Not One Thing: A Homily on the Ethiopian Eunuch and Being Both Comfortable and Afflicted

At first glance, he had it all. 

But none of it made sense upon closer inspection.

It was like someone had put a puzzle together with their eyes closed.

The first thing Philip noticed was the fine chariot, driven by a servant and pulled by regal horses fit for an emperor. It certainly made a statement, a statement of not only wealth but importance and power. It was the kind of entourage meant to be seen and to impress. But, out here, in this desolate stretch of desert between Jerusalem and Gaza, at noon when the sun was at its most brutal, on a lonesome road, there was no one to impress because there was no one as far as the eye could see.

But this was indeed something to see because the second thing Philip noticed about that open-air chariot was there, sitting beside the driver, was the most well-dressed elegant person he’d ever seen. The person had the finest clothes imaginable and was bedecked in jewelry that glittered in the Palestinian sun. 

And he was trying to read a scroll as he went. 

Which was difficult, of course. 

Because the horses weren’t exactly trotting along at leisurely parade pace. 

And Philip had to sprint to catch up with them. 

He would have laughed at the sight of this stranger trying to read a massive scroll in a moving chariot while dressed in finery, except God unexpectedly and without warning had brought him to this place, for this person, for only God knew why.

When he finally caught up to them and the charioteer drew the horses to a stop, Philip was shocked to discover yet the scroll he was reading was written in Hebrew and he immediately recognized it as the words of the prophet Isaiah.

Now that was just about the last thing he had expected to find this person reading. 

Because it was clear this person wasn’t a local Jew. His skin, much darker than Philip’s, placed him as hailing from much farther south, perhaps in Ethiopia or the Sudan, in the realm of Kush, a curious country where it was said women, not men, ruled the land and inherited the monarchy. But to his surprise, the foreigner spoke to him in his local language. So that meant this stranger knew at least three languages—Hebrew to read the scroll, Aramaic to speak to Philip, and the Merotic language where this odd soul was from.

And he was likely just as intelligent when it came to politics and finances because, as Philip soon learned, this person was none other than the chief treasury official of the Kandake herself, the queen who ruled over the realm of the Kush.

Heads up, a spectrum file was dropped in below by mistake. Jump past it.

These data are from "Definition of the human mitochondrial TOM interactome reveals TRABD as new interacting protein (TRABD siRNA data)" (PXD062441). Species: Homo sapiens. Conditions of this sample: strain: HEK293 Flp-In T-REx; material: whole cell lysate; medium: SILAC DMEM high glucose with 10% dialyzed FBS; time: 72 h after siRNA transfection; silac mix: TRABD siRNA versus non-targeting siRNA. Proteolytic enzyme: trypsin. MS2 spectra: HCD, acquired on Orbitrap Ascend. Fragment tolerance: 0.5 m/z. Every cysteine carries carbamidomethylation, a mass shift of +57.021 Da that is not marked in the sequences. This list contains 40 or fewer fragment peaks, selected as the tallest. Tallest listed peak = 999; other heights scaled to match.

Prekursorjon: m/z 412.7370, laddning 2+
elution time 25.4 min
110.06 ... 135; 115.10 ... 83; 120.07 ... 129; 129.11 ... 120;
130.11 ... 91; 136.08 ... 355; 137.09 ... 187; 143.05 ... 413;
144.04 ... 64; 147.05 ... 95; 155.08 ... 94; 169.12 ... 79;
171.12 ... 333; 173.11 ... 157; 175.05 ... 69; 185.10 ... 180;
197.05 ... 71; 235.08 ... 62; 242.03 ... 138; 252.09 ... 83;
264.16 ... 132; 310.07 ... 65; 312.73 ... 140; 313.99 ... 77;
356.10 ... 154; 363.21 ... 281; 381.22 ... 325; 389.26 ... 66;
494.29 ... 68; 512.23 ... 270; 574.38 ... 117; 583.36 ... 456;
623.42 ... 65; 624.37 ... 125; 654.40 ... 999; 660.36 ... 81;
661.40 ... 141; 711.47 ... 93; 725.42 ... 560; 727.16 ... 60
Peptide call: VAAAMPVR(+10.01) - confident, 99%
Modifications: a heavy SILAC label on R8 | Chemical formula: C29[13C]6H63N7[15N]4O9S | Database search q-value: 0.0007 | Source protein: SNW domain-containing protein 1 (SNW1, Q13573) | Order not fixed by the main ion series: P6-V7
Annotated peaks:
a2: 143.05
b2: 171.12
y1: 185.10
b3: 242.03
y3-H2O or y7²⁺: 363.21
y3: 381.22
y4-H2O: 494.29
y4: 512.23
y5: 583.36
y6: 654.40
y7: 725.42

This official was wealthy and powerful beyond comprehension and beyond all Philip’s experience.

At first glance, he had it all. But all the puzzle pieces didn’t quite fit.

Why in the world was this wealthy, powerful, intelligent foreigner riding in a chariot in this forsaken and desolate stretch of the desert during the hottest part of the day when anyone with any sense would be out of the sun? 

Why was this wealthy official poring over an Isaiah text not about power and glory, wealth and success, but all about shame and humiliation, about being despised and rejected, being cut off from the land of the living, being shorn and naked like a sheep before its shearers?

Anyone could see he was wealthy, powerful, prestigious, intelligent, privileged in almost every way imaginable. 

But that’s not all he was. 

He was also a eunuch.

And that meant he was either a servant, a slave, or perhaps born somehow different from the other boys. 

Beneath the layers of identity marking him as important, put-together, and someone of note was an outsider that nothing could ever fully change.

Maybe that’s why he had made the long pilgrimage from the Kush capital to Jerusalem, a 1,600 mile journey in an open-air chariot. Perhaps he was a Jew in exile making a pilgrimage, or a convert, or a God-fearer, someone who followed the Torah but never fully converted. We don’t really know a lot about him for sure, but we can piece some of the puzzle together.

What we do know is that in this section of Isaiah, eunuchs like him were promised entrance to the Temple as well as wholeness, restoration, and a heritage far greater than children.

What we do know is that he journeyed a very long way to worship in that Temple, but was likely barred from entering because he was a eunuch, because he was damaged goods, blemished, not a real man. It was like that everywhere for a eunuch.

Imagine the humiliation, traveling as a foreign dignitary in great wealth, as the treasury official of the Kandake, as the person for whom doors were opened, being turned away from the one thing you hoped to do, worship at the Temple in Jerusalem where eunuchs, you thought, according to Isaiah, would be welcomed. He had journeyed all this way, for the one thing all his wealth and status couldn’t buy him.

And then it suddenly dawned on him, perhaps, that no matter how powerful, no matter how wealthy, no matter how intelligent, he would never be enough.

Maybe that’s why he’s speeding away from Jerusalem down a road in the desert in the heat of the day where no one can see his shame, his humiliation, his rejection. Maybe that’s why he’s drawn to this passage in Isaiah about a suffering servant of God who is humiliated like him, who is broken and broken-hearted like him.